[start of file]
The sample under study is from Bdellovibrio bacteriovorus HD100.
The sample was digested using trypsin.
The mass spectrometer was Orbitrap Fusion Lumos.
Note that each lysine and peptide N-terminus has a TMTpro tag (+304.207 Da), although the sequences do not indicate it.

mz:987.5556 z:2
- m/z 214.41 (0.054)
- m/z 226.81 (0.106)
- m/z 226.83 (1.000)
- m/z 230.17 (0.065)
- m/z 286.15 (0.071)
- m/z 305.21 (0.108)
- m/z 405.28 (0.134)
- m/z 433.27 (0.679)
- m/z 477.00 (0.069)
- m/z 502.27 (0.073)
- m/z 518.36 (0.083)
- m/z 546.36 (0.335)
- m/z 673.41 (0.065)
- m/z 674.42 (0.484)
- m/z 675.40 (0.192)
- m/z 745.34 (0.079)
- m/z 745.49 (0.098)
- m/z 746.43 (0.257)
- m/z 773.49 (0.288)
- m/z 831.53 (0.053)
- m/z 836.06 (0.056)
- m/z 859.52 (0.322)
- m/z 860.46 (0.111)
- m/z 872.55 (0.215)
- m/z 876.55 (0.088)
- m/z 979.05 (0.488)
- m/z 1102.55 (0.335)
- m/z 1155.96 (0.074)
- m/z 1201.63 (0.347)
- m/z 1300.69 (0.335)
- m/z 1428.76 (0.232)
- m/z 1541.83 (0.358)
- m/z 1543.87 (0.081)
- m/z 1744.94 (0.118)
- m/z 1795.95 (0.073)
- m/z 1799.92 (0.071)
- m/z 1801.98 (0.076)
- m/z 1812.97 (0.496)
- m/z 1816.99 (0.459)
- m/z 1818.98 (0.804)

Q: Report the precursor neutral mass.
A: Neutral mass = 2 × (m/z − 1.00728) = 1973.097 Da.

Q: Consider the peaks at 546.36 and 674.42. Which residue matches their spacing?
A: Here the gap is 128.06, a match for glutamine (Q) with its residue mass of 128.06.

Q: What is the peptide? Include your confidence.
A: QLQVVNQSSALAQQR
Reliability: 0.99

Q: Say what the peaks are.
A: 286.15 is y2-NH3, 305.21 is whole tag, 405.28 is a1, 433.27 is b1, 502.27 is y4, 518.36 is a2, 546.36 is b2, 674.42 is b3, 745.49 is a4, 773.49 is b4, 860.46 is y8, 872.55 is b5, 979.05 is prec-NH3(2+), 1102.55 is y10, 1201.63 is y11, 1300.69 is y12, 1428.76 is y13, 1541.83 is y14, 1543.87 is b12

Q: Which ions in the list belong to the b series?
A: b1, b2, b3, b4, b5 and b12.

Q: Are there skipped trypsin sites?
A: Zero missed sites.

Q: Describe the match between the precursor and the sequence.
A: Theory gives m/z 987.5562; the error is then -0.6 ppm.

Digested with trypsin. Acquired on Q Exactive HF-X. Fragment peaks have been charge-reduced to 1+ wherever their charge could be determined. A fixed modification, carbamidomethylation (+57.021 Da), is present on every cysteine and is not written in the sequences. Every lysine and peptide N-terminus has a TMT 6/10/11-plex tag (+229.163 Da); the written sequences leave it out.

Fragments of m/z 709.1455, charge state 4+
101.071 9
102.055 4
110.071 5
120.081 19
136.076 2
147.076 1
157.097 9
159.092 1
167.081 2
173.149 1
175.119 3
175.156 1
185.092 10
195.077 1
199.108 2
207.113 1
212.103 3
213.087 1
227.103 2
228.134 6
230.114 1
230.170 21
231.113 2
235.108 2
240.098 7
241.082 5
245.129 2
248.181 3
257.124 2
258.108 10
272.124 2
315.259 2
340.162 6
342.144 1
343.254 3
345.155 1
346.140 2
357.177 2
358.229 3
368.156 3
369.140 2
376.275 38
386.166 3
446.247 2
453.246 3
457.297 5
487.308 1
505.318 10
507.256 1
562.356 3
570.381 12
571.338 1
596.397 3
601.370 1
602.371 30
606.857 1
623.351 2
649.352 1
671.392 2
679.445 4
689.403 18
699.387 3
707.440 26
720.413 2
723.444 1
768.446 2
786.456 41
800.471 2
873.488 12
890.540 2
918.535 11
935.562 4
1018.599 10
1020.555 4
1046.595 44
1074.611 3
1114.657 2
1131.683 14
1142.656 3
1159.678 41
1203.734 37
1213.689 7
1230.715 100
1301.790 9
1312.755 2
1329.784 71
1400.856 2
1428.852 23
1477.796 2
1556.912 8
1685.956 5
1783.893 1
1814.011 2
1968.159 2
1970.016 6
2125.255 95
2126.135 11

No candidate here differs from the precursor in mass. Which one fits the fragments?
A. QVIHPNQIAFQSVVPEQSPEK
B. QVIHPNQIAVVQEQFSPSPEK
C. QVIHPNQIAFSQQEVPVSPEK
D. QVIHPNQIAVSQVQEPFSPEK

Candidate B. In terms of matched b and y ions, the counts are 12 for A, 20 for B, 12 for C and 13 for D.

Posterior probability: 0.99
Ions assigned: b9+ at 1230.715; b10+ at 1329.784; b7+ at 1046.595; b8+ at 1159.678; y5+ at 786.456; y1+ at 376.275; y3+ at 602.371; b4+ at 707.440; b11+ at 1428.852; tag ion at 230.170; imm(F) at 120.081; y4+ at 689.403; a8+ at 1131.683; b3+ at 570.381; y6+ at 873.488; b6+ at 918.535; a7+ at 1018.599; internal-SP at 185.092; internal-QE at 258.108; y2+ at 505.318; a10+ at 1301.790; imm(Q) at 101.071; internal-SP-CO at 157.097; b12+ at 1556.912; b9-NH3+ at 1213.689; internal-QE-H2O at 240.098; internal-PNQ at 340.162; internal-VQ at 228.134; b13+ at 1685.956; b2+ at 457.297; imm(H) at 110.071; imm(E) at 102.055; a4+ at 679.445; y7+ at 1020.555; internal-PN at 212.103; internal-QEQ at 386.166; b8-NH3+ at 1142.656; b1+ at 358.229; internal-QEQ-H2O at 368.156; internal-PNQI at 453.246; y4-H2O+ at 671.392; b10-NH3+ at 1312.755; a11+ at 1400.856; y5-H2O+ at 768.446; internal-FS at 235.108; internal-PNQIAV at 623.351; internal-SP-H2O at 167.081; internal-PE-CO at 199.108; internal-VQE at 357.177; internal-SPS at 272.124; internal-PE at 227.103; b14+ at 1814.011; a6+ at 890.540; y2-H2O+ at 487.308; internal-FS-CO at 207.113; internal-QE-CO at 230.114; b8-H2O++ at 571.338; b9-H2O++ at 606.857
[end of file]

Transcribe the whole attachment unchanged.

The sample under study is from Bdellovibrio bacteriovorus HD100.
The sample was digested using trypsin.
The mass spectrometer was Orbitrap Fusion Lumos.
Note that each lysine and peptide N-terminus has a TMTpro tag (+304.207 Da), although the sequences do not indicate it.

mz:987.5556 z:2
- m/z 214.41 (0.054)
- m/z 226.81 (0.106)
- m/z 226.83 (1.000)
- m/z 230.17 (0.065)
- m/z 286.15 (0.071)
- m/z 305.21 (0.108)
- m/z 405.28 (0.134)
- m/z 433.27 (0.679)
- m/z 477.00 (0.069)
- m/z 502.27 (0.073)
- m/z 518.36 (0.083)
- m/z 546.36 (0.335)
- m/z 673.41 (0.065)
- m/z 674.42 (0.484)
- m/z 675.40 (0.192)
- m/z 745.34 (0.079)
- m/z 745.49 (0.098)
- m/z 746.43 (0.257)
- m/z 773.49 (0.288)
- m/z 831.53 (0.053)
- m/z 836.06 (0.056)
- m/z 859.52 (0.322)
- m/z 860.46 (0.111)
- m/z 872.55 (0.215)
- m/z 876.55 (0.088)
- m/z 979.05 (0.488)
- m/z 1102.55 (0.335)
- m/z 1155.96 (0.074)
- m/z 1201.63 (0.347)
- m/z 1300.69 (0.335)
- m/z 1428.76 (0.232)
- m/z 1541.83 (0.358)
- m/z 1543.87 (0.081)
- m/z 1744.94 (0.118)
- m/z 1795.95 (0.073)
- m/z 1799.92 (0.071)
- m/z 1801.98 (0.076)
- m/z 1812.97 (0.496)
- m/z 1816.99 (0.459)
- m/z 1818.98 (0.804)

Q: Report the precursor neutral mass.
A: Neutral mass = 2 × (m/z − 1.00728) = 1973.097 Da.

Q: Consider the peaks at 546.36 and 674.42. Which residue matches their spacing?
A: Here the gap is 128.06, a match for glutamine (Q) with its residue mass of 128.06.

Q: What is the peptide? Include your confidence.
A: QLQVVNQSSALAQQR
Reliability: 0.99

Q: Say what the peaks are.
A: 286.15 is y2-NH3, 305.21 is whole tag, 405.28 is a1, 433.27 is b1, 502.27 is y4, 518.36 is a2, 546.36 is b2, 674.42 is b3, 745.49 is a4, 773.49 is b4, 860.46 is y8, 872.55 is b5, 979.05 is prec-NH3(2+), 1102.55 is y10, 1201.63 is y11, 1300.69 is y12, 1428.76 is y13, 1541.83 is y14, 1543.87 is b12

Q: Which ions in the list belong to the b series?
A: b1, b2, b3, b4, b5 and b12.

Q: Are there skipped trypsin sites?
A: Zero missed sites.

Q: Describe the match between the precursor and the sequence.
A: Theory gives m/z 987.5562; the error is then -0.6 ppm.

Digested with trypsin. Acquired on Q Exactive HF-X. Fragment peaks have been charge-reduced to 1+ wherever their charge could be determined. A fixed modification, carbamidomethylation (+57.021 Da), is present on every cysteine and is not written in the sequences. Every lysine and peptide N-terminus has a TMT 6/10/11-plex tag (+229.163 Da); the written sequences leave it out.

Fragments of m/z 709.1455, charge state 4+
101.071 9
102.055 4
110.071 5
120.081 19
136.076 2
147.076 1
157.097 9
159.092 1
167.081 2
173.149 1
175.119 3
175.156 1
185.092 10
195.077 1
199.108 2
207.113 1
212.103 3
213.087 1
227.103 2
228.134 6
230.114 1
230.170 21
231.113 2
235.108 2
240.098 7
241.082 5
245.129 2
248.181 3
257.124 2
258.108 10
272.124 2
315.259 2
340.162 6
342.144 1
343.254 3
345.155 1
346.140 2
357.177 2
358.229 3
368.156 3
369.140 2
376.275 38
386.166 3
446.247 2
453.246 3
457.297 5
487.308 1
505.318 10
507.256 1
562.356 3
570.381 12
571.338 1
596.397 3
601.370 1
602.371 30
606.857 1
623.351 2
649.352 1
671.392 2
679.445 4
689.403 18
699.387 3
707.440 26
720.413 2
723.444 1
768.446 2
786.456 41
800.471 2
873.488 12
890.540 2
918.535 11
935.562 4
1018.599 10
1020.555 4
1046.595 44
1074.611 3
1114.657 2
1131.683 14
1142.656 3
1159.678 41
1203.734 37
1213.689 7
1230.715 100
1301.790 9
1312.755 2
1329.784 71
1400.856 2
1428.852 23
1477.796 2
1556.912 8
1685.956 5
1783.893 1
1814.011 2
1968.159 2
1970.016 6
2125.255 95
2126.135 11

No candidate here differs from the precursor in mass. Which one fits the fragments?
A. QVIHPNQIAFQSVVPEQSPEK
B. QVIHPNQIAVVQEQFSPSPEK
C. QVIHPNQIAFSQQEVPVSPEK
D. QVIHPNQIAVSQVQEPFSPEK

Candidate B. In terms of matched b and y ions, the counts are 12 for A, 20 for B, 12 for C and 13 for D.

Posterior probability: 0.99
Ions assigned: b9+ at 1230.715; b10+ at 1329.784; b7+ at 1046.595; b8+ at 1159.678; y5+ at 786.456; y1+ at 376.275; y3+ at 602.371; b4+ at 707.440; b11+ at 1428.852; tag ion at 230.170; imm(F) at 120.081; y4+ at 689.403; a8+ at 1131.683; b3+ at 570.381; y6+ at 873.488; b6+ at 918.535; a7+ at 1018.599; internal-SP at 185.092; internal-QE at 258.108; y2+ at 505.318; a10+ at 1301.790; imm(Q) at 101.071; internal-SP-CO at 157.097; b12+ at 1556.912; b9-NH3+ at 1213.689; internal-QE-H2O at 240.098; internal-PNQ at 340.162; internal-VQ at 228.134; b13+ at 1685.956; b2+ at 457.297; imm(H) at 110.071; imm(E) at 102.055; a4+ at 679.445; y7+ at 1020.555; internal-PN at 212.103; internal-QEQ at 386.166; b8-NH3+ at 1142.656; b1+ at 358.229; internal-QEQ-H2O at 368.156; internal-PNQI at 453.246; y4-H2O+ at 671.392; b10-NH3+ at 1312.755; a11+ at 1400.856; y5-H2O+ at 768.446; internal-FS at 235.108; internal-PNQIAV at 623.351; internal-SP-H2O at 167.081; internal-PE-CO at 199.108; internal-VQE at 357.177; internal-SPS at 272.124; internal-PE at 227.103; b14+ at 1814.011; a6+ at 890.540; y2-H2O+ at 487.308; internal-FS-CO at 207.113; internal-QE-CO at 230.114; b8-H2O++ at 571.338; b9-H2O++ at 606.857